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Llotta llama llove at Ballston Spa's Dakota Ridge Farm

Llotta llama llove at Ballston Spa's Dakota Ridge Farm

Couple run treks and tours in Ballston Spa with their 55 ... make that 57 ... llamas
Llotta llama llove at Ballston Spa's Dakota Ridge Farm
Talia with her cria Brianni, born just four days ago at the Dakota Ridge Farm in Ballston Spa.
Photographer: erica miller/gazette photographer

Katrina Capasso might not think of herself as a trendsetter, but she was way ahead of everyone else when it comes to owning llamas. 

Thirty years ago, the Ballston Spa resident asked for one of the docile animals as a wedding present. Her husband, Gary, had no idea how to get one. This was 1989 when llamas weren’t really kept as pets in the United States. It took a lot of searching, but finally, Gary found Dakota, their very first llama. 

“Then we got another llama to keep him company and it slowly grew,” Katrina said. The pack animals, which are native to South America, can weigh anywhere from 200 to upwards of 400 pounds. They can also have a diverse range of coat colors, from dappled tan and white to grey and black to a bright white. 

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“What really stirred the neighborhood up was when she used to go jogging in town with Dakota,” Gary said, “Here she is chugging to the post office with a llama.”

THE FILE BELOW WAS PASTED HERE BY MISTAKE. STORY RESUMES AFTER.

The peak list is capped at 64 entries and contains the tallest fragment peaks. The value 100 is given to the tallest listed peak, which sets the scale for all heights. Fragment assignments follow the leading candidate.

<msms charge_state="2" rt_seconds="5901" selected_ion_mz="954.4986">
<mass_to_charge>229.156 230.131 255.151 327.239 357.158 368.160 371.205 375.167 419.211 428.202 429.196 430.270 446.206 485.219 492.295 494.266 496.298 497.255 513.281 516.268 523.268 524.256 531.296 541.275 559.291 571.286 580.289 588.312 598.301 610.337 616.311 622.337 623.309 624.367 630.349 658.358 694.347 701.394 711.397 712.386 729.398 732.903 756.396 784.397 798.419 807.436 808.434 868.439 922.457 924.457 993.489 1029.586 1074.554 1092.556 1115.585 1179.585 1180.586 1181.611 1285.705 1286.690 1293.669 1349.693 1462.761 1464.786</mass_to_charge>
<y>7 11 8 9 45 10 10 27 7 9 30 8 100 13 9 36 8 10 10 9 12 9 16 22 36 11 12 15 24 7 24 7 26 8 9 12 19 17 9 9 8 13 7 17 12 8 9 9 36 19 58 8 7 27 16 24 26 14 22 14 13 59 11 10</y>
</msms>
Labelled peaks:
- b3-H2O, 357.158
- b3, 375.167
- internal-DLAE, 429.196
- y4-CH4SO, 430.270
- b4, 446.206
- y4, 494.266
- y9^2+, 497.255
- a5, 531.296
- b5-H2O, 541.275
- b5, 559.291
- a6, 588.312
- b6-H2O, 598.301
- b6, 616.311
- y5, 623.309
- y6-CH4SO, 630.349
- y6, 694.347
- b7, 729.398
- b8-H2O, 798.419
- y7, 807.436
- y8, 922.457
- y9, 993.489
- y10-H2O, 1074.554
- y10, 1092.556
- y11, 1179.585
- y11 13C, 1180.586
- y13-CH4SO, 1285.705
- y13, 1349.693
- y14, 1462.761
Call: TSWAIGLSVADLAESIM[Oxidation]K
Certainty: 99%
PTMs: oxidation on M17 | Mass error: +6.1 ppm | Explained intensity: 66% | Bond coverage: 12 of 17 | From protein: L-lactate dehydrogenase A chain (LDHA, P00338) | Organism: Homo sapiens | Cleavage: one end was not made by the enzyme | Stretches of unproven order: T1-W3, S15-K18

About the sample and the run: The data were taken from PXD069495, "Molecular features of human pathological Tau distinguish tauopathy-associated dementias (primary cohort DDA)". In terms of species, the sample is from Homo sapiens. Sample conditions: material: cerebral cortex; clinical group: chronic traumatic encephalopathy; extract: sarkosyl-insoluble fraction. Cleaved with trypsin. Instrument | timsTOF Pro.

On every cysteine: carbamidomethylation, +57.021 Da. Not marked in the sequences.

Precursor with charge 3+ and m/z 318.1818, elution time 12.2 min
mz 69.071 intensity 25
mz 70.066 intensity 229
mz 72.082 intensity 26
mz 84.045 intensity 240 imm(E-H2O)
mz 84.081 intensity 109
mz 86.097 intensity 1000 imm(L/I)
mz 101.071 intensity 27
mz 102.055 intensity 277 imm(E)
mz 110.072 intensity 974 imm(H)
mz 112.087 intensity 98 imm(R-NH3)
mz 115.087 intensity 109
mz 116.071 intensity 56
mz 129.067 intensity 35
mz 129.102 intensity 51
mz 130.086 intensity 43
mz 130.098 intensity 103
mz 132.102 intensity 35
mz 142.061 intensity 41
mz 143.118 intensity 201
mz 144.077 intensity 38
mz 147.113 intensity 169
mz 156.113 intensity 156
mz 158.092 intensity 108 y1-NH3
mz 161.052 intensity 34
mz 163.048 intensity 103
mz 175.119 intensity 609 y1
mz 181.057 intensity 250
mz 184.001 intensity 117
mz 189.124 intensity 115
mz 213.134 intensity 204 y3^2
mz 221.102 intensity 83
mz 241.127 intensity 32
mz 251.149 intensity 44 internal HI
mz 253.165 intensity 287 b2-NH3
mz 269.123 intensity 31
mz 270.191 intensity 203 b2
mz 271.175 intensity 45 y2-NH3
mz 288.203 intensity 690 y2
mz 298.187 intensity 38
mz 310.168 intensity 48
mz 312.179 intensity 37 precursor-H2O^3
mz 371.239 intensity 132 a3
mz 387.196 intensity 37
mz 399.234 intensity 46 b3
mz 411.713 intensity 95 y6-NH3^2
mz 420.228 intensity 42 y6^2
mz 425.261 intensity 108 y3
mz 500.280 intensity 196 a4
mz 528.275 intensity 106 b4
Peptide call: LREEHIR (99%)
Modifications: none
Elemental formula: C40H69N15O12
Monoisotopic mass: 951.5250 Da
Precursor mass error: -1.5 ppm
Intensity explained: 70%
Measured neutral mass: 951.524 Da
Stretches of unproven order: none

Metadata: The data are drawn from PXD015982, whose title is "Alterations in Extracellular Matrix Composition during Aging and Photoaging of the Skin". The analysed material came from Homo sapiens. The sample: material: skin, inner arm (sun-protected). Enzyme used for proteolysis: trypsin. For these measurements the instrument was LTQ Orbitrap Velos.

People would stop Katrina to ask what kind of animal it was. They’d guess goat, horse; every animal except llama.

“There was none around [at the time],” Gary said. 

Indeed, in the 1980s, there were only a few llamas in the United States. However, in 2007, there were 122,680 in the country, according to the census of farms and ranches.

Though the population has fallen since then, with the U.S. Department of Agriculture reporting only 40,000 llamas as of 2017, the Capasso’s llama population is still going strong. 

They have 57 of the regal animals on their property, some short with dalmatian-like coats and some tall with heavy white coats. Tucked away in Ballston Spa, they’ve run Dakota Ridge Farm, named after their first llama, for the last two decades.

At first, they didn’t consider themselves a business—both Katrina and Gary had day jobs and ran the farm simply because they loved the animals. They bred llamas, which they occasionally sold, but much of the time, they couldn’t part with them. 

Then, a few years into starting the farm, a community member asked the Capassos to start a llama 4-H Club. “We [were] the first ones with llamas in this area,” Katrina said,

“We started boarding llamas because the 4-H kids had to have their own llamas. Some of them are married and still board here.”

Then, about eight years ago, the couple got involved with groups like Living Resources and local Arc chapters. Both organizations work with disabled community members.

The Capassos saw how much it did for those groups and how much fun they had and wanted to keep it going. Now, members of those groups visit and volunteer on the farm on a regular basis. 

“They lead a llama around, they help me halter train the babies,” Katrina said. 

In the last few years, the couple also started leading llama treks, which are exactly what they sound like—a hike with a llama at one’s side. During the spring and fall months, they take small groups to lead a llama through the trails just behind the farm.